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Showing posts with label different. Show all posts
Showing posts with label different. Show all posts

The Lucky One!

Have you ever had to have one or two items that were slightly different from the others, and were concerned the children might feel "cheated" if their item was different?
 
The Lucky One: This is a little trick I learned from the cafeteria ladies in my school. Different is lucky!
 

Here's a little trick I found from the cafeteria workers at my school. There was one tray that was slightly different from the others. Rather than letting the kids feel left out when they got that tray, the "different" tray became known as the LUCKY tray!

Here are my math counters for Monday. I was short one ziplock and had to use a "regular" ziplock bag. Which set would be the "special" one?
 
The Lucky One: This is a little trick I learned from the cafeteria ladies in my school. Different is lucky!

It's all a matter of attitude, isn't it?


Just be careful. When our math program didn't send enough work books, I had to run off one extra copy until the new workbook arrived. They didn't consider the one black and white page the "lucky" one, when all the other copies were colorful!
 
The Lucky One: This is a little trick I learned from the cafeteria ladies in my school. Different is lucky!



Myers-Briggs Part 2: How Do You Find Your Energy?

Last week I posted about the Myers-Briggs Personality Types. (See THIS post.) 


Personality Types. This part focuses on how people find their energy -Introversion or Extraversion?

This week I want to tell more about the Myers-Briggs Personality Types. As I mentioned last time, there are four "scales". Today's scale asks how you find your energy.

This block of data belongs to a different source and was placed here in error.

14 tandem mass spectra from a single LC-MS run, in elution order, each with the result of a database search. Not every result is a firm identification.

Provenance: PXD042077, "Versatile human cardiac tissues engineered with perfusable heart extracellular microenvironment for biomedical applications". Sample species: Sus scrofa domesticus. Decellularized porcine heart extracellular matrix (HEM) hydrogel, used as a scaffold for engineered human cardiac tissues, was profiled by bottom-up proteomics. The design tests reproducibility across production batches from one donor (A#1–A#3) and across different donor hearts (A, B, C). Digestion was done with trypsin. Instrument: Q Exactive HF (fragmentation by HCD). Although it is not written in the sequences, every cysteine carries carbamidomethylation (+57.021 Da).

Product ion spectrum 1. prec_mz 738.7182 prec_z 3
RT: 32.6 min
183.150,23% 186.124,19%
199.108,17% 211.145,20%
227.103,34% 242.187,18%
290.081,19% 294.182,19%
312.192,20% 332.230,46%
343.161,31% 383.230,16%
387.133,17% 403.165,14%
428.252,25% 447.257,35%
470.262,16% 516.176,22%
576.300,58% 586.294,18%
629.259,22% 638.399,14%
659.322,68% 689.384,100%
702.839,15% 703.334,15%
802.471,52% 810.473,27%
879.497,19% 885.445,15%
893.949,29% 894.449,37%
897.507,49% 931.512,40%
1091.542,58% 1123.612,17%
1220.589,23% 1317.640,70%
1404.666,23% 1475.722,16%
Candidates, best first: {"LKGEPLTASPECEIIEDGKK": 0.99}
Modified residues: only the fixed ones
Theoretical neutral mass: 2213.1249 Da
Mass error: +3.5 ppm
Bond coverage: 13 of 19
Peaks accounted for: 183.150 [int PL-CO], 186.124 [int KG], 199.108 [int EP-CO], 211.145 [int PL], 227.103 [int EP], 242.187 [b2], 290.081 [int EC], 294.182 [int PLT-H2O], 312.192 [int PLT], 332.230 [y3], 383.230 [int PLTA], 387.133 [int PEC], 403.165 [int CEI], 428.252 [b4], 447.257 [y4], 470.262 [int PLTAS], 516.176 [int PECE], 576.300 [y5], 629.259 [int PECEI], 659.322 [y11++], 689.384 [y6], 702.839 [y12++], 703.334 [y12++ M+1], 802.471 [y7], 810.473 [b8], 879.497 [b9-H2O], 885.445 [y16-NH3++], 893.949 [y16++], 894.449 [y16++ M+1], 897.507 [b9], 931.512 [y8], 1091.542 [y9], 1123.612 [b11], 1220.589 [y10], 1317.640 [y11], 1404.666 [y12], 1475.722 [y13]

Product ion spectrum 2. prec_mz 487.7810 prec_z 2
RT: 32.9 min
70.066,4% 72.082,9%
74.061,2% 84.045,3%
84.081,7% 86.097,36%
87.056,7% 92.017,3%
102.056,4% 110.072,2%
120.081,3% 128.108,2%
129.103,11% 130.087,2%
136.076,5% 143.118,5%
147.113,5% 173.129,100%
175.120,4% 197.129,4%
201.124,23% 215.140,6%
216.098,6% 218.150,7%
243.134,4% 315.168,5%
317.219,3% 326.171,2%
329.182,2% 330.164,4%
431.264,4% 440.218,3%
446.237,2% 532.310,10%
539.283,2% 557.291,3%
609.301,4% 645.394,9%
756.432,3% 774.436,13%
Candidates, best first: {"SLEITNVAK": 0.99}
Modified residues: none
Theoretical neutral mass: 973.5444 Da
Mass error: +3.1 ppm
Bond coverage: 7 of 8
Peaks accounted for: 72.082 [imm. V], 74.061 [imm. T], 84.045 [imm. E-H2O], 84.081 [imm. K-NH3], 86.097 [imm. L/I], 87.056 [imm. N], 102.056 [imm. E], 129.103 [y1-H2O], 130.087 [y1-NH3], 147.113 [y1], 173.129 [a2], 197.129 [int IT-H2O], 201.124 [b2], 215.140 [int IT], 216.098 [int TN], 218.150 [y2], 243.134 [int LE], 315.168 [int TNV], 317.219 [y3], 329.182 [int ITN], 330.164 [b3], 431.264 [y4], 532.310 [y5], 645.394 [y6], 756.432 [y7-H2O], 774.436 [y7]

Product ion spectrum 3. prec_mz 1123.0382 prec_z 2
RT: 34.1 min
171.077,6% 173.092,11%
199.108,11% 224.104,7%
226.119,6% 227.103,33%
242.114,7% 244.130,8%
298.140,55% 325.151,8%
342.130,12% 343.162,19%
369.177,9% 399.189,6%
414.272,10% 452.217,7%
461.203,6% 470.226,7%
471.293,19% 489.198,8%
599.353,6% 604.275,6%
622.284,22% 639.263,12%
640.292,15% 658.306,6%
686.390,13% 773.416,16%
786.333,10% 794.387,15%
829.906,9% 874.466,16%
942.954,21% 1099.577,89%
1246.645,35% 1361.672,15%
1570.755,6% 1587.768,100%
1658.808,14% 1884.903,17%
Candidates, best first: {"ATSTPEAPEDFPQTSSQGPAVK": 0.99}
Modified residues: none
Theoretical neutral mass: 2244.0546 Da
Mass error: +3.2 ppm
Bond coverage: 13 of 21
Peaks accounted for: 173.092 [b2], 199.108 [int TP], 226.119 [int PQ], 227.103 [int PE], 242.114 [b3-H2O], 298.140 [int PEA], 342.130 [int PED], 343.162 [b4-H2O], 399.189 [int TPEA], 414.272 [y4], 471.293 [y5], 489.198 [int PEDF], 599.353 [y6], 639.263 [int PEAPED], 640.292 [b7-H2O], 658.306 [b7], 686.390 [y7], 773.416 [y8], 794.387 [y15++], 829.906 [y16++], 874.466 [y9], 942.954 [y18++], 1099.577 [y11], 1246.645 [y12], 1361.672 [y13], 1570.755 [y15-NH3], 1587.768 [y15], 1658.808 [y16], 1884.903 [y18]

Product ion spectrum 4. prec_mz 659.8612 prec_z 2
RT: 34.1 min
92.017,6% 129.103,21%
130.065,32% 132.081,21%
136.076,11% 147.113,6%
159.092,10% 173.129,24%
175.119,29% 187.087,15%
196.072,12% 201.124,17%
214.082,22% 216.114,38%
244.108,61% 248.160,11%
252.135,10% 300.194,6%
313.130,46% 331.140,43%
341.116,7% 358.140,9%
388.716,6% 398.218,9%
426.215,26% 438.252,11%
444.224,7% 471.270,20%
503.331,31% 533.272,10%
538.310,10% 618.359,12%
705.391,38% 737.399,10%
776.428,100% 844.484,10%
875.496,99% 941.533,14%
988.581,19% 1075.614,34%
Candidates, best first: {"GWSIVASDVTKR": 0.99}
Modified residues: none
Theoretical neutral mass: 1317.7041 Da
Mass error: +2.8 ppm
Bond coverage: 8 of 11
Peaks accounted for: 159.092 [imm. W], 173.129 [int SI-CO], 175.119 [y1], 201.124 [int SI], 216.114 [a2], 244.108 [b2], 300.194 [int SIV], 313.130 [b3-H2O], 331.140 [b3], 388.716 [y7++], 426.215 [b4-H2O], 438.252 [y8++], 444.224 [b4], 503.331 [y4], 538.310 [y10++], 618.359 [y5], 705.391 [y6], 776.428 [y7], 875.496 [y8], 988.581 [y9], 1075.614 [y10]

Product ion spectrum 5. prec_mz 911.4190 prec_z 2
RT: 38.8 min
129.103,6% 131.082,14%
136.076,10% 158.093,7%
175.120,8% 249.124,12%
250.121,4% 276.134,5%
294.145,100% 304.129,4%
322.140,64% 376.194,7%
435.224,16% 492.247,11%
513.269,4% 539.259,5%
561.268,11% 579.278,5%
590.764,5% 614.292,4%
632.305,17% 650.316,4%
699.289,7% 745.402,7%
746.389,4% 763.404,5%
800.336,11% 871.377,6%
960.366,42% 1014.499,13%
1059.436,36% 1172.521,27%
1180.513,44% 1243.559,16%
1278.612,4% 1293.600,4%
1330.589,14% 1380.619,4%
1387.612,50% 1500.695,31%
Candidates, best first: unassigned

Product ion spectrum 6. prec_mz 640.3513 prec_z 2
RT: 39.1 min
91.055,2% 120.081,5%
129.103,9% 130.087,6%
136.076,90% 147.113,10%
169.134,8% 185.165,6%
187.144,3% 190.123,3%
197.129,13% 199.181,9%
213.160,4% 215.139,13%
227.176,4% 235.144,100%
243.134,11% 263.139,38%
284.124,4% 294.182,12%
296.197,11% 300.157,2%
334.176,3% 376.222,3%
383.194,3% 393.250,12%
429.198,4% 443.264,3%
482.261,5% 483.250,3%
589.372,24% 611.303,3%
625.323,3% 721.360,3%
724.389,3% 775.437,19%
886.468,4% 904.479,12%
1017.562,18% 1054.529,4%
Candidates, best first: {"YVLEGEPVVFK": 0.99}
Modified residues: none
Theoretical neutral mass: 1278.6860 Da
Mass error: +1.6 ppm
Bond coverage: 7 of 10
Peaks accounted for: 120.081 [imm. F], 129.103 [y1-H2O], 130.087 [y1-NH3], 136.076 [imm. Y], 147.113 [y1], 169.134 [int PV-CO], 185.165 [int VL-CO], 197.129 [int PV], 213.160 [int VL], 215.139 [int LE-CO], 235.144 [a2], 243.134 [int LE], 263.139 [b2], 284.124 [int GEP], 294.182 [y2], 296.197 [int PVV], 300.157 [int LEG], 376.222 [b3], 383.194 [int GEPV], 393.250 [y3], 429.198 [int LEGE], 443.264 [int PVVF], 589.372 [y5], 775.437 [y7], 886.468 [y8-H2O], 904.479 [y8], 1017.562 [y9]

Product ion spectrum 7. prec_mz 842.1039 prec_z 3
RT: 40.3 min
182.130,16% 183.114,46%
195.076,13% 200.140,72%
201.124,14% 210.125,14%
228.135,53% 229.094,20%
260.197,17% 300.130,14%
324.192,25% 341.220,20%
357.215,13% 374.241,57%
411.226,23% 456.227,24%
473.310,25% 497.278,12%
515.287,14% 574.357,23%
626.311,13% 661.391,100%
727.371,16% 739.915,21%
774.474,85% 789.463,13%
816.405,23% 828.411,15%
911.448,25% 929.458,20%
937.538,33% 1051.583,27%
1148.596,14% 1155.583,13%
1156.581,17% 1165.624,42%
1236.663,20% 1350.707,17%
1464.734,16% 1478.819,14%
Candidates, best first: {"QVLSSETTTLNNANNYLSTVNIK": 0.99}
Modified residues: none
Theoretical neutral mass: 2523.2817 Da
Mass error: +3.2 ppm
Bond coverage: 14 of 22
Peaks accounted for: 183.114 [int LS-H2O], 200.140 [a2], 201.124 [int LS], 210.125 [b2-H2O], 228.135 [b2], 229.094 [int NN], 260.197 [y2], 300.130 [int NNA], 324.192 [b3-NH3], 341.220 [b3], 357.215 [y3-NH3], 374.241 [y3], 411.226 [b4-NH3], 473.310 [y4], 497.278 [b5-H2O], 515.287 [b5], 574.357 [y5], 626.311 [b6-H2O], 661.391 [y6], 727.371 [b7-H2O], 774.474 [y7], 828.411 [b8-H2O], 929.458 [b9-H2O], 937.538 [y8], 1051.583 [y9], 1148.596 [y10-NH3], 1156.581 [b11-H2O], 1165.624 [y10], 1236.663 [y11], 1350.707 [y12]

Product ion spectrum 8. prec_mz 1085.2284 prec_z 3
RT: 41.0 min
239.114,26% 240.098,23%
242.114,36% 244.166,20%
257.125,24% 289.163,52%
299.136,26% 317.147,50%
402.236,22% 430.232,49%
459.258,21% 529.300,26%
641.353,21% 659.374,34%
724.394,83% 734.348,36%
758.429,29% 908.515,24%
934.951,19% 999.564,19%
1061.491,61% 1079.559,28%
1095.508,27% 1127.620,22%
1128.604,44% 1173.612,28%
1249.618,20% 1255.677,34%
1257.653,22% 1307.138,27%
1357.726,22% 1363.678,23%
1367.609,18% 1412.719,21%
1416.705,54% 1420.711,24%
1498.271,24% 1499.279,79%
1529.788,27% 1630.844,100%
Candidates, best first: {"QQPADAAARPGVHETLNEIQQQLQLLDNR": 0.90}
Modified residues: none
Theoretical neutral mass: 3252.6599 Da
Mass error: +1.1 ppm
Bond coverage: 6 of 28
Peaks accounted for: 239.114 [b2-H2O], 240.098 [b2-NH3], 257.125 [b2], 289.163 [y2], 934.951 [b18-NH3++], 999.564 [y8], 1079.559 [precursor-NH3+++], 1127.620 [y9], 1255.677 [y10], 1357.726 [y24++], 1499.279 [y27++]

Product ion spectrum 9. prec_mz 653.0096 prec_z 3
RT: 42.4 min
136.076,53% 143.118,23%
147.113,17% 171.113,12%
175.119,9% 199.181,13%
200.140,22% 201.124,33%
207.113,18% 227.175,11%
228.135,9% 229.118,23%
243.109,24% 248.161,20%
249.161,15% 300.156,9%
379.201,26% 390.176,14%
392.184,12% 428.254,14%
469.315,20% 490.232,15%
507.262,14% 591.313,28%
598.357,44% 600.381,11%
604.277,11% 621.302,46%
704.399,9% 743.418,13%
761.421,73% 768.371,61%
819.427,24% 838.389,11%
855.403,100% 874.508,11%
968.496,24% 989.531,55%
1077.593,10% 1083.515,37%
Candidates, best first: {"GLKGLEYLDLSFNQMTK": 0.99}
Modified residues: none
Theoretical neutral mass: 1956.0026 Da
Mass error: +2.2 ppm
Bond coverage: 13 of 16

There are two ways people get their energy:  

1.  They get their energy from other people. (Extroversion)
2.  They get their energy by turning inward. (Introversion)

When I originally took the test, I really struggled over this one. I thought being an introvert meant I was anti-people. I thought it meant I was doomed to be alone, and I really questioned the accuracy of this scale. After all, I like people! I have a lot of great friends!

To some people, being an introvert can mean "terribly shy" or "prefers to be alone".  

For the Myers-Briggs scale, it doesn't mean that at all.  
  • Introverts prefer small groups of people to large groups.
  • Extroverts prefer large groups of people to small groups.
  • Introverts "recharge" by spending time alone.
  • Extroverts "recharge" by surrounding themselves with friends.
  • Introverts think, then act.
  • Extroverts act, then think.
  • Introverts are very reflective.  
  • Extroverts are very social.
  • Introverts feel drained after a social get together, even if they had fun.
  • Extroverts feel energized after a social get together.
  • When extroverts get together, they all talk at once.
  • When introverts get together, they take turns and speak one at a time
These last two comments remind me of the two staff rooms in my school, and the groups of people who have lunch in each room. Being an introvert, I go to the "quieter" staff room for lunch. It's a smaller group, and there is one conversation going on in the room. We all take turns and listen to each other. The other staff room has several conversations going on at once.They are clearly having a great time in there, but I can honestly say, the days I've gone in there, I was so drained I could barely go back to my classroom and face the afternoon with the kids! That's just not how I "regroup"!

I think what I've learned most about personality types is that our society needs all types. I've learned to value who I am and appreciate the other types. I've come to recognize the different types in other adults as well as the students I work with. Life would be boring if we were all the same! 


Some famous introverts:  Mahatma Gandhi, Mother Theresa, George Washington, Jackie Kennedy Onassis, Julia Roberts, Audrey Hepburn, Johnny Carson, J.K.Rowling, Mozart, Steven Spielberg 

Some famous extroverts:  Oprah, Martin Luther King, Ben Franklin, Winston Churchill, Andrew Carnegie, Margaret Thatcher, John Kennedy, Bill Gates, Aristotle, Mark Twain, Anne Frank, Ronald Reagan

Great jobs for introverts: Accountant, Software Engineer, Market Research Analyst, Graphic Designer, Translator, Writer, Fine Arts, Designer, Chef, Scientist, Editor, Mechanic, Truck Driver, Lawyer, Teacher